The Reserve Bank of India (RBI) on Wednesday kept its repo rate unchanged at 6.25 per cent against a widely-anticipated cut of 25 basis points.
"On the basis of an assessment of the current and evolving macroeconomic situation at its meeting today, the Monetary Policy Committee or MPC decided to keep the policy repo rate under the liquidity adjustment facility or LAF unchanged at 6.25 per cent," RBI press statement said.
Consequently, the reverse repo rate under the LAF remains unchanged at 5.75 per cent, and the marginal standing facility or MSF rate and the Bank Rate at 6.75 per cent.
It further said: "The decision of the MPC is consistent with a neutral stance of monetary policy in consonance with the objective of achieving consumer price index or CPI inflation at 5 per cent by Q4 of 2016-17 and the medium-term target of 4 per cent within a band of +/- 2 per cent, while supporting growth."
In line with pace of remonetisation, the RBI has decided to enhance the withdrawal limit on saving accounts in two phases. From February 20, 2017 the limit on cash withdrawal will be enhanced to Rs 50,000 per week and from March 13, 2017, there will not be any limit on cash withdrawals, RBI said.
RBI Governor Urjit Patel said that there was still scope for lending rates of banks to come down.
Global growth is projected to pick up modestly in 2017, after slowing down in the year gone by. Advanced economies or AEs are expected to build upon the slow gathering of momentum that started in the second half of 2016, led by the US and Japan. However, uncertainty surrounds the direction of US macroeconomic policies with potential global spillovers. Growth prospects for emerging market economies or EMEs are also expected to improve moderately, with recessionary conditions ebbing in Russia and Brazil, and China stabilising on policy stimulus. Inflation is edging up on the back of rising energy prices and a mild firming up of demand. However, global trade remains subdued due to an increasing tendency towards protectionist policies and heightened political tensions. Furthermore, financial conditions are likely to tighten as central banks in AEs normalise exceptional accommodation in monetary policy.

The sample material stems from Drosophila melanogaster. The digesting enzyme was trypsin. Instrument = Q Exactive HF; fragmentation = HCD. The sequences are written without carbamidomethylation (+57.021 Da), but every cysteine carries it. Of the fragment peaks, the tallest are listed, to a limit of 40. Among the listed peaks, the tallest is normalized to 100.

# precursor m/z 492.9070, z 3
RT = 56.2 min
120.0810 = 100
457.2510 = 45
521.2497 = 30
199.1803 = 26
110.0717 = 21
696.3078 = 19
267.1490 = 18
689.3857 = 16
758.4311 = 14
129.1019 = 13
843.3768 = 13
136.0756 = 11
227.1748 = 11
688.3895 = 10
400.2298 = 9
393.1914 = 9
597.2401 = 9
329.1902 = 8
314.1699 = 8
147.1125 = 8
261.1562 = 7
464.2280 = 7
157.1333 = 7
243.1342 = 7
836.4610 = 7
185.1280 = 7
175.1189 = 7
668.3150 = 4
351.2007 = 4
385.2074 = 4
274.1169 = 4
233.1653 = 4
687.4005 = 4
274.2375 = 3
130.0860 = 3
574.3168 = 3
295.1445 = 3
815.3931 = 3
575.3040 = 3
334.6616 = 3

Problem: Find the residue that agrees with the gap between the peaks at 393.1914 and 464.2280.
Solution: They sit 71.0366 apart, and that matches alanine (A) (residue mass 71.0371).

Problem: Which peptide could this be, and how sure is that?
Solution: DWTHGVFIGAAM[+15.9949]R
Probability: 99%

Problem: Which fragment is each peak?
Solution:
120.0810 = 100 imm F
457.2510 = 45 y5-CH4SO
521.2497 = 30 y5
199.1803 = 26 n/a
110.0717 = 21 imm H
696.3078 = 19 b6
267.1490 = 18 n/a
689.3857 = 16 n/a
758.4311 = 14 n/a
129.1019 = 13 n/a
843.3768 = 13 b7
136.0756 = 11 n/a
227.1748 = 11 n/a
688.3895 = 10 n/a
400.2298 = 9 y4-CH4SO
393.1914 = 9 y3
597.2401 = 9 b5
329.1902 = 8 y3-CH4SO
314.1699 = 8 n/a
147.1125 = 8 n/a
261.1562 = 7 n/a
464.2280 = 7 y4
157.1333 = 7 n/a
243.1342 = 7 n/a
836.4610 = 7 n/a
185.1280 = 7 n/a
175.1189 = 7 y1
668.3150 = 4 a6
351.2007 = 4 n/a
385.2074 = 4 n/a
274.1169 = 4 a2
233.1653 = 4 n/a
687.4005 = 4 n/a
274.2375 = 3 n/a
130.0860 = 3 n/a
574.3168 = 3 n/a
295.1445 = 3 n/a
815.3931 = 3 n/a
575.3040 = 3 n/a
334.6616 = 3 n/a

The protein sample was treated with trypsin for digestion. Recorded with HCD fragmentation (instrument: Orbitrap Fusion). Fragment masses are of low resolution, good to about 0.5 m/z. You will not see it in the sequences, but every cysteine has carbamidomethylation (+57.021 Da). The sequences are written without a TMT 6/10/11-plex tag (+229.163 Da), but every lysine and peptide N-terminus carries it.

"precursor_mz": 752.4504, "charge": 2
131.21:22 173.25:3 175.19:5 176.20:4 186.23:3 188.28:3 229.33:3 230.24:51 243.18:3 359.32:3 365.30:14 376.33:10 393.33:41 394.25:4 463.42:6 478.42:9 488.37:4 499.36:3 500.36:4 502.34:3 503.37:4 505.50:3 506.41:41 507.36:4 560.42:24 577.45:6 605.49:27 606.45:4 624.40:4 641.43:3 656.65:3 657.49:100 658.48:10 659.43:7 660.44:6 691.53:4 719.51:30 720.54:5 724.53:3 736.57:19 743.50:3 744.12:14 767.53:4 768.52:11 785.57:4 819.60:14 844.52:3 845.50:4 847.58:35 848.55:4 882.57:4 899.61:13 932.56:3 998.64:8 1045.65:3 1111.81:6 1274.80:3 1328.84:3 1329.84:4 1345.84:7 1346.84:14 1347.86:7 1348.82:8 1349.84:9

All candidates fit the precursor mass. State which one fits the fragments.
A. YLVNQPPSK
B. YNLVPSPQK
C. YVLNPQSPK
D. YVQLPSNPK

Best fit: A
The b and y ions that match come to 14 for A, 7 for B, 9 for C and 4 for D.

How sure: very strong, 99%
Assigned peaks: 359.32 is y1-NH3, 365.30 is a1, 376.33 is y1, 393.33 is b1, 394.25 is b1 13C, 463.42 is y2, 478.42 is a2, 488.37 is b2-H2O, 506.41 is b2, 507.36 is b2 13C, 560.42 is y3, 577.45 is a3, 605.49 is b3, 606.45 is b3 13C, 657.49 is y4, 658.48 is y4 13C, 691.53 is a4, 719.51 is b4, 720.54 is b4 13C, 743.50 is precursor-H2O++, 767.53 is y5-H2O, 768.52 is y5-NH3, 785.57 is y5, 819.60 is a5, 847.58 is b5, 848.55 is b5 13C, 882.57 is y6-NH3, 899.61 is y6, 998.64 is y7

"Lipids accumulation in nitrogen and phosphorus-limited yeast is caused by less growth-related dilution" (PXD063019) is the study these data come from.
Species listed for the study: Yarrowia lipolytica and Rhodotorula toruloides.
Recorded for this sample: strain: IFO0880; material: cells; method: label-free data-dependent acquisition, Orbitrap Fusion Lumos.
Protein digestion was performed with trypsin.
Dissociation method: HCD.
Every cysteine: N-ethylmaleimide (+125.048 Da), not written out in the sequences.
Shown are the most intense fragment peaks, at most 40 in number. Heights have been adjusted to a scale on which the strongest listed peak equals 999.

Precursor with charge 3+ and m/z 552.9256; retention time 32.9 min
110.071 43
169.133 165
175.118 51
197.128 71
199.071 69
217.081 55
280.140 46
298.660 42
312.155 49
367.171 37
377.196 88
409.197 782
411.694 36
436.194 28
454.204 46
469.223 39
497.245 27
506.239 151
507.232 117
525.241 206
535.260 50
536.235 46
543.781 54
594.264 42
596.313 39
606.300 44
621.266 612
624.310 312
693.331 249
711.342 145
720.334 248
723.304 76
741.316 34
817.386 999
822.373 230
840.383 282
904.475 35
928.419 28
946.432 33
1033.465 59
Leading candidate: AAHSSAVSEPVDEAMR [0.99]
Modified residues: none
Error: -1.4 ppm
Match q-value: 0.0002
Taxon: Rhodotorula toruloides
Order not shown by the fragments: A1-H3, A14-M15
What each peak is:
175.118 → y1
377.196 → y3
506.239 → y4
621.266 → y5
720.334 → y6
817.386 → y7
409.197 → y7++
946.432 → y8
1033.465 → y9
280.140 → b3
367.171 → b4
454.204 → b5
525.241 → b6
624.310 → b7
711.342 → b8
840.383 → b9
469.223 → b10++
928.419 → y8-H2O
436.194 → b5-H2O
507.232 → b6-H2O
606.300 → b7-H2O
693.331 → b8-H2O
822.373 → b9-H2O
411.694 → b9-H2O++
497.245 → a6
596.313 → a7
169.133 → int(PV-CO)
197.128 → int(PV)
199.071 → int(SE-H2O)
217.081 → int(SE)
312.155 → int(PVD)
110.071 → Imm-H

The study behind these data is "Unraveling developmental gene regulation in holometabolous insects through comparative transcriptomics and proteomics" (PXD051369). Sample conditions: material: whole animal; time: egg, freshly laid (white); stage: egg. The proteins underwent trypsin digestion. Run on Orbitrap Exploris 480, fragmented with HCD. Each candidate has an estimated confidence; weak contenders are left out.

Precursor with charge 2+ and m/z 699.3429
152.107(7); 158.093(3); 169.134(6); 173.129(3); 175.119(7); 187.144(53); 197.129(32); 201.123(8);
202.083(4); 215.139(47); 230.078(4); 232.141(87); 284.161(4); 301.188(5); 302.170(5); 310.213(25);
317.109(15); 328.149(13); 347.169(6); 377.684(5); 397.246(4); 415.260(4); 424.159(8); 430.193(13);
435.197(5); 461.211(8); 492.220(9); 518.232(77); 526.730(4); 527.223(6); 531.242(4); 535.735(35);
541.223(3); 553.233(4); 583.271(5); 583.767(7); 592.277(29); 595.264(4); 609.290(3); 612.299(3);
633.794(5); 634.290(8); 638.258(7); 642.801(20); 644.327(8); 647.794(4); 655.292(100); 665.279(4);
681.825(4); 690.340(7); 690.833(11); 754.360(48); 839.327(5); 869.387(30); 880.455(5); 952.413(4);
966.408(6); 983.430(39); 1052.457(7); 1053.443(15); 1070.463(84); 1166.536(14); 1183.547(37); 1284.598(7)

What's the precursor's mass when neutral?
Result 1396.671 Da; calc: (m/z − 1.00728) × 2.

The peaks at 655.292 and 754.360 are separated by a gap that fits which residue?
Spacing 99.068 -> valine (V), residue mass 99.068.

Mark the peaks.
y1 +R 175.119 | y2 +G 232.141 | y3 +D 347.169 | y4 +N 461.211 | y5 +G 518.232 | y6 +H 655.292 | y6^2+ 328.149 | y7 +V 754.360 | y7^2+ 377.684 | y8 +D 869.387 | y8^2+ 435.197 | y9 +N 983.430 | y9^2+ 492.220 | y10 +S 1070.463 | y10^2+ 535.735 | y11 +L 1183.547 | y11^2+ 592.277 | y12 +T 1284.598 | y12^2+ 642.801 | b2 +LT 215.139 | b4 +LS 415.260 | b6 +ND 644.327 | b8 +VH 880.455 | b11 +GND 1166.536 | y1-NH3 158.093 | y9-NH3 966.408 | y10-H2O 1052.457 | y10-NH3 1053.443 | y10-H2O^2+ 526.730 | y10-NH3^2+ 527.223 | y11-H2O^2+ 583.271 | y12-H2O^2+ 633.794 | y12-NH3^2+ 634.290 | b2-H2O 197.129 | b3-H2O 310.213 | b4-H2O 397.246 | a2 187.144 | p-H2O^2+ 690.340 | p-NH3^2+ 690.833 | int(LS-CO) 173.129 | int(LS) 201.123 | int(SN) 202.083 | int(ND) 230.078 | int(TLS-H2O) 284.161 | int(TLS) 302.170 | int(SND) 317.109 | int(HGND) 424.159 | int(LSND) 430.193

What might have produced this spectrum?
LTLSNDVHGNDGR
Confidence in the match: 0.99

International financial markets turned volatile from mid-January on concerns regarding the 'Brexit' roadmap and materialisation of expectations about economic policies of the new US administration. Within the rising profile of international commodity prices, crude oil prices firmed up with the OPEC's agreement to curtail production. Prices of base metals have also increased on expectations of fiscal stimulus in the US, strong infrastructure spen ding in China, and supply reductions. Geopolitical concerns have also hardened commodity prices. More recently, the appetite for risk has returned in AEs, buoying equity markets and hardening bond yields as a response to the growing likelihood of further increases in the Federal Funds rate during the year. Coupled with expectations of fiscal expansion in the US, this has propelled the US dollar to a multi -year high.
The Central Statistics Office (CSO) released its advance estimates for 2016 -17 on January 6, plac ing India's real GVA growth at 7.0 per cent for the year, down from 7.8 per cent (first revised estimates released on January 31) a year ago. Agriculture and allied activities posted a strong pick-up, benefit ing from the normal south -west monsoon, robust expansion in rabi acreage (higher by 5.7 per cent over the preceding year) and favourable base effects as well as the continuing resilience of allied activities. In contrast, t he industrial sector experienced a sharp deceleration, mainly due to a slow down in manufacturing and in mining and quarrying. Service sector activity also lost pace, concentrated in trade, hotels, transport and communication services, and construction, cushioned to some extent by public administration and defence.